In his Public Opinion Walter Lippmann writes about the ‘union sacrée’ (which I think derives from this) in which the fragmented character of public opinion is suspended by a coordinated purpose, seeking to enlist or crush any instinct contrary to it:
The symbols of public opinion, in times of moderate security, are subject to check and comparison and argument. They come and go, coalesce and are forgotten, never organizing perfectly the emotion of the whole group. There is, after all, just one human activity left in which whole populations accomplish the union sacrée. It occurs in those middle phases of a war when fear, pugnacity, and hatred have secured complete dominion of the spirit, either to crush every other instinct or to enlist it, and before weariness is felt.
This is a political minefield but it’s hard not to see the resemblance between the political character of wartime society he points to here and the political character of societies engaged in a ‘war on Covid’. I’ve been thinking a lot recently about the generational character of this experience and how it intersects with class position and political outlook. At risk of generalising wildly from people I know (a category which becomes progressively more similar to me the older i get) and those I observe through weak tie and parasocial relationships, there was a sense of moral seriousness with which millennial leftists approached the pandemic. I suspect there are a number of reasons for this: a commitment to solidarity as a value, a desire to realise solidaristic responses to the crisis, a sense this was something akin to a warm up for the climate crisis and perhaps even a (complex and ambiguous) response to the nascent union sacrée and the unfamiliar feeling of inclusion within it.
I add those caveats about the epistemic constraints of my own networks because I’m trying to make sense of how class position shaped my own response, the responses of those I’m generalising from and the framework through which I have made sense of and imaginatively expanded upon those responses. I can see how the same measures I’m implicitly endorsing as solidaristic have amplified existing inequalities, producing new patterns of post-pandemic inequalities. The thing which feels most obvious to me is how widely academics have failed to account for their own positionality. This struck me again this morning when reading Franco Beradi’s Third Unconscious. He writes on loc 642:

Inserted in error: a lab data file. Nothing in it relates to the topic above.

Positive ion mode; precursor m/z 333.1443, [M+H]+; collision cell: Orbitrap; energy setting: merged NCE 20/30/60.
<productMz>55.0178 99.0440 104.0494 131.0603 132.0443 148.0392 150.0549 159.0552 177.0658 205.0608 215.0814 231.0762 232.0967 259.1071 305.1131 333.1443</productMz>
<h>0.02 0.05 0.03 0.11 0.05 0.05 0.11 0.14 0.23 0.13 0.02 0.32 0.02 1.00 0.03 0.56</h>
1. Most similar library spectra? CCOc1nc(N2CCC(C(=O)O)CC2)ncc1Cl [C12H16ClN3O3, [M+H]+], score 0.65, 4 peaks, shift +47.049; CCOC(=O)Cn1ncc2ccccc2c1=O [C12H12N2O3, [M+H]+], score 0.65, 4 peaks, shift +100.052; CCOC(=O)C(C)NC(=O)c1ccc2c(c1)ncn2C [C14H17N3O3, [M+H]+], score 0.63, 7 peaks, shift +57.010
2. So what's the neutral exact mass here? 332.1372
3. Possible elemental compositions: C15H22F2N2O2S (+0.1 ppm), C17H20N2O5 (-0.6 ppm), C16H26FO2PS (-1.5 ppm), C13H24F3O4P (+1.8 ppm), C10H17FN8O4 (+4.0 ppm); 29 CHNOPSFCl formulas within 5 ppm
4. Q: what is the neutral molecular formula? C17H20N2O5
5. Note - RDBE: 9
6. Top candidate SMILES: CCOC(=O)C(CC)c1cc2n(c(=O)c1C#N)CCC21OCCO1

We stopped consuming and producing, and for over a year we stayed home, looking at the blue sky from the window and wondering how all this will turn out.
Who is ‘we’? Statista suggest only 31.6% of the Italian population were working from home by April 2021, almost half of whom were in hybrid working patterns. However for university graduates this was 52.2%. Even allowing for these numbers being much higher during initial lockdowns, it’s likely a minority experience to be staying at home for a year with nothing to do but wonder about how things will turn out. Even for those who cold stay at home, there are significant differences. I’m enormously privileged in a whole range of ways but I was on a fixed term contract with nine months left when the pandemic started. I can only imagine how the existential stress this generated would have been compounded by factors such as significant caring responsibilities, existing financial difficulties or mental or physical ill health. It’s easy to see these occlusions when we look at the writings of a famous philosopher, while allowing for the complex interplay between physiological vulnerability and financial security which has characterised the pandemic experience of many (though far far from all) septuagenarians such as Berardi. But I’d like to understand the comparable occlusions in my own thought and, as is often the case, reflexive inquiry of this sort has opened up broader questions about the sociology of the pandemic which I find extremely interesting.